Sunday, December 6, 2009

Snow & ice

We missed our Monday hockey to take a 10:20 ferry for a noon meeting with Ann Phelps, Major Events Development Manager for The City of Richmond. Gord had been working on the simulation for The Ice Gate for weeks now, and it was ready. The sound of the printer in his studio (posters falling to the ground, a background whirring) was familiar. Outside, it was snowing. And cold.

It was Kiri's last day. The Oval had opened to the public on the 15th, and the offices were empty a day later.

Here’s Gord describing broad details of the proposed Ice Gate. It’s going to be 100 feet by 14 feet, extended by sculptural pieces where people can walk around, designed to fit into the landscape.

We met Kate Sparrow, Director of the Olympic Business Office. She had been on staff at the City of Calgary when Gord created a huge ice painting on the surface of the Calgary Olympic Plaza in the nineties. Arnold Guanco briefly discussed Sponsorship. Then Ann took us to lunch. (Now the sign on her door says: Watch out for Pirates).

The thing is, once we got out of Roberts Creek and into some public spaces, (in this case, a swish restaurant on the water), we realized that Christmas was in full swing.

We’ve spent the past 3 Decembers away from home, (Fenestrelle, Italy; Niagara-on-the-lake, Ontario; Chicago, Illinois). It was so cold, I gave my gloves to a beggar on Robson Street. Gord handed his to a guy on Thurlow sitting on the ground in front of a telephone pole, a super warm, double thick pair, (which he used in Chicago). The guy lit up, immediately put them on.

This was the day the journalist was imprisoned for throwing his shoes at George W. It is worth noting that this one simple gesture, so harmless, seemed powerful enough to make suicide bombers obsolete. If all you have to do is throw your shoe in disgust . .

We stayed in Vancouver for supper. Art Sutherland, refrigeration guru who has worked with us since before “Pitture Sotto Zero” in Italy (2006 Olympic Winter Games), hosted.

He chose Cin Cin, a magnificent environment, which was over-the-top with ribbons, bows, white tablecloths and golden lights. Gord brought a commemorative bottle of Inniskillin Vidal Ice Wine – with his artwork on the bottle, the one getting all the press these days.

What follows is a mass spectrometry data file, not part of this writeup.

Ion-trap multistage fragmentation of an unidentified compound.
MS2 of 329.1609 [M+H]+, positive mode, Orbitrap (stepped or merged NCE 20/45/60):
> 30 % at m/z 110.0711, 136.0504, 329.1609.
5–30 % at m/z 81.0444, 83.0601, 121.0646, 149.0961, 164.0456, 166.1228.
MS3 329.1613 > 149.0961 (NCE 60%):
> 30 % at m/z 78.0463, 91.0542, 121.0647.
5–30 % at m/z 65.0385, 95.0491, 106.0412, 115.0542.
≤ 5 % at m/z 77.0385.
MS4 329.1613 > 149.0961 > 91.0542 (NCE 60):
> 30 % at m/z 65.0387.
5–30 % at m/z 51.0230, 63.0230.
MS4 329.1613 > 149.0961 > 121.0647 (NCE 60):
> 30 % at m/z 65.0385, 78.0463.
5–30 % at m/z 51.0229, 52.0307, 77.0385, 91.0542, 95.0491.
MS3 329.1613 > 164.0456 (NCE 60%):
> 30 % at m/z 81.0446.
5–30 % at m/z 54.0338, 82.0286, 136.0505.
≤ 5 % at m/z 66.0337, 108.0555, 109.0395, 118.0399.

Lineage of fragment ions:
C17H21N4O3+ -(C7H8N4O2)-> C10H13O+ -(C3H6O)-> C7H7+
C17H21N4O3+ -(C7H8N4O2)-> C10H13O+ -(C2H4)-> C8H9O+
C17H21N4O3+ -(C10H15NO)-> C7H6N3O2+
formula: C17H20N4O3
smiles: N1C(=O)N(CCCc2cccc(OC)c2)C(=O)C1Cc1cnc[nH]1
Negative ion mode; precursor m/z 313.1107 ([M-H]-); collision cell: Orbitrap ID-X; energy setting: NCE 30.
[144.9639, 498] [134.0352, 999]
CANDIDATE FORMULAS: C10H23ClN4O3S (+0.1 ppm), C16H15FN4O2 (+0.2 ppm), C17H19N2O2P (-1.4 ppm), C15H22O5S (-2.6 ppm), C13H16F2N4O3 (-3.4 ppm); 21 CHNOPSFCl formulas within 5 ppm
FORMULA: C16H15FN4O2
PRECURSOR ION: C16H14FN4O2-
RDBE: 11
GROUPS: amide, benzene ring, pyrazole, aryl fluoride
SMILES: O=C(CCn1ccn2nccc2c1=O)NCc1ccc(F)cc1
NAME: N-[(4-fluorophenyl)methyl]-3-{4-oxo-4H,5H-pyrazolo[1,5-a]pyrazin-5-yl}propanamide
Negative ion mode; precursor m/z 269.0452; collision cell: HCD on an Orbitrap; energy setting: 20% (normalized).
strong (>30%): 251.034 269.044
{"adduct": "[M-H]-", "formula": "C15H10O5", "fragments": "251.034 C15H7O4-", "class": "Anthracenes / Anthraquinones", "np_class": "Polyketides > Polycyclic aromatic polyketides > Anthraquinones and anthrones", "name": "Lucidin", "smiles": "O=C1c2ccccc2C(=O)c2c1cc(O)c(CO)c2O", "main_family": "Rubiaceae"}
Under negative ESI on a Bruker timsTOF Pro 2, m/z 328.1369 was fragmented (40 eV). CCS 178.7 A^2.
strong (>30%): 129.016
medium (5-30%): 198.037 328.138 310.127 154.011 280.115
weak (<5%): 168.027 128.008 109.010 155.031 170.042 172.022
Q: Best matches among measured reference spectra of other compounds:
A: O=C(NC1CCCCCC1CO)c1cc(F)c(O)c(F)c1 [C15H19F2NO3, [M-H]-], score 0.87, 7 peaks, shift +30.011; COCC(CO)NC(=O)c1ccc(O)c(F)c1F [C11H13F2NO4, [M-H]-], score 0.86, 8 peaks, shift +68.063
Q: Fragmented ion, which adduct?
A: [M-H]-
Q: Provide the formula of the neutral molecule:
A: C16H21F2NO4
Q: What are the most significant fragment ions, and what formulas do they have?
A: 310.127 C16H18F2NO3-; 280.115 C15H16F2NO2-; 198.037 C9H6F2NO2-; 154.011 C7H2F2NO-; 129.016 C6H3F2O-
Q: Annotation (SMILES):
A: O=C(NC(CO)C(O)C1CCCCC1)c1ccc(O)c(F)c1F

Other guests: Art's long time friend Eve Marshall, Patrick Seltsam of Ice Rink Events and Mark Greenwald, Director of the Olympic Oval in Calgary. JC (crew in Italy, Ontario & Chicago) represented the local contingent. Here they are, checking out Gord’s design for The Ice Gate.

Art orders by asking the waiter to choose something. He says, “Surprise me.” This time, got some kind of fancy martini-looking drink with bourbon, and the last lamb shank in the joint. Then, four ice guys started talking ice.

Fine grain is produced by freezing it slowly, is the easiest to dig blades into, presents a ragged edge and is most difficult to break up.

Ice with longer grains is easier to snap and shatters into shapes with long, clean edges. It tends to shear in large sheets. For speed skating, they prepare the ice by scraping it down and flooding it with warm water the old fashioned way, with a hose.

Although Gord speaks of ice as crystals, it all made sense.

Of course, we ended up going on about the weather. Patrick said he likes it cold: minus one degrees, sunny, dry, no wind. JC replied, “I totally agree with you. That, plus 30 degrees and a warm breeze and I’m right there with you.”

Then today: more white, falling softly. The plows were in short supply on the Sunshine Coast and at 3 pm we heard they’d closed the highway. So we chopped wood, made a fire and got our press release ready for an announcement this week!

When we got back, a fluorescent stickie announced, "Erik is down for 2010". Yipee! We heard from Matt Hotz, too.

Here's Judith Berlin, landscape architect earlier discussing the site chez nous.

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